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John James Audubon

Who Was John James Audubon?

John James Audubon was born in 1785, in Haiti. Audubon conducted his first scientific studies from his father's Pennsylvania estate. After trying and failing in several different types of business ventures, he concentrated on drawing and studying birds, and began traveling around the country to pursue this work. He got his extraordinary four-volume Birds of America published in London in 1827 and followed it up with several related works.

Taking Flight

In 1820 Audubon and his family headed to New Orleans to study and draw birds. Audubon combined his artistic talents and his interests as a naturalist. He painted a huge collection of drawings of birds that are noted for their dramatic and realistic qualities.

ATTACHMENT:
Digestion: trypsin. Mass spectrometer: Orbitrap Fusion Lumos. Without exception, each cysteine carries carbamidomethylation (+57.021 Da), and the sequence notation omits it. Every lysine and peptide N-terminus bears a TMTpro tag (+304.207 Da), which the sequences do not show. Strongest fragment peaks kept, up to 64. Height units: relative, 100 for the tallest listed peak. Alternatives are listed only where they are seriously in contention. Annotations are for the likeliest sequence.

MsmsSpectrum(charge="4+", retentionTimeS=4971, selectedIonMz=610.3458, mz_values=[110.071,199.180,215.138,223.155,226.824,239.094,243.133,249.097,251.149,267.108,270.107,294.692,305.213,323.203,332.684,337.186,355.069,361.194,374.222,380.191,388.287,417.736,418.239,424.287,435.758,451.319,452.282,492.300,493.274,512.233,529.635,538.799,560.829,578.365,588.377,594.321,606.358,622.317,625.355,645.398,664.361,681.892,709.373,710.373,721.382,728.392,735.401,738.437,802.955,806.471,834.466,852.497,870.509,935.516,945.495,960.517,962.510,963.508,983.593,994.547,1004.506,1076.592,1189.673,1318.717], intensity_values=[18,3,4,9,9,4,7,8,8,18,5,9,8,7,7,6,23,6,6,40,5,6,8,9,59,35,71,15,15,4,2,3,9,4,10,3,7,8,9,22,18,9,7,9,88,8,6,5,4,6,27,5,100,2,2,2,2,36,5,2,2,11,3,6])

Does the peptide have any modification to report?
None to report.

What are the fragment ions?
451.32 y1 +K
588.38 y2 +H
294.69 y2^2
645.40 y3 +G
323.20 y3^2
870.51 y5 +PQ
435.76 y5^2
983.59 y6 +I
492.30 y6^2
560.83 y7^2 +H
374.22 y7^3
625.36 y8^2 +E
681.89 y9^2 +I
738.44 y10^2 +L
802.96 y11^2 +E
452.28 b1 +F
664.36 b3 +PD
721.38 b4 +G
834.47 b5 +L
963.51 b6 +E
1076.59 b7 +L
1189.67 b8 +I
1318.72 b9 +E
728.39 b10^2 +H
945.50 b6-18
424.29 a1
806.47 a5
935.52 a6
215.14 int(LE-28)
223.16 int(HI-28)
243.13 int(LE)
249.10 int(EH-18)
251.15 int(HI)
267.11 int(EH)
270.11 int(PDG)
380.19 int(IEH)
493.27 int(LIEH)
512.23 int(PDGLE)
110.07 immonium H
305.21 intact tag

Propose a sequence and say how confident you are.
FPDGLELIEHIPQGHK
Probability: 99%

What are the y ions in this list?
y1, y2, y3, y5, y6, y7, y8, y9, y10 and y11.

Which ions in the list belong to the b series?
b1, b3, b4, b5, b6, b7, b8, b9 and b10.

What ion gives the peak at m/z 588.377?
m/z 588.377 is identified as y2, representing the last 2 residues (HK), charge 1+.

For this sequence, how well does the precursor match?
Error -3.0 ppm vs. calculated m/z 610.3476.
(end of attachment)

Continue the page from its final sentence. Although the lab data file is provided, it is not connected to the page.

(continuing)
'Birds of America'

Audubon went to the United Kingdom, where he found engravers skilled enough to reproduce his work. He exhibited his work in both Scotland and England, and the public loved his drawings of birds.

The success of his exhibitions led to the first publication of his most famous book: Birds of America. Featuring more than 400 plates of his drawings, the four-volume work was printed in London in 1827. The drawings were accompanied by text that told about the lives and behaviors of the birds.

In 1841 Audubon moved his family to a large rural estate on the Hudson in upper Manhattan, where he began work on a more compact edition of Birds of America.

Last Frontier

In 1843 Audubon ventured westward where he began research for a new work on mammals. However, Audubon was going blind, and he became dependent on others to help him complete it.

Audubon died in 1851. He is remembered as one of the most important naturalists of his era. His respect and concern for the natural world makes him one of the forefathers of the modern conservationism and environmentalism movements. In 1886, the first bird-preservation society was named in his honor.


Source: John James Audubon
© National Audubon Society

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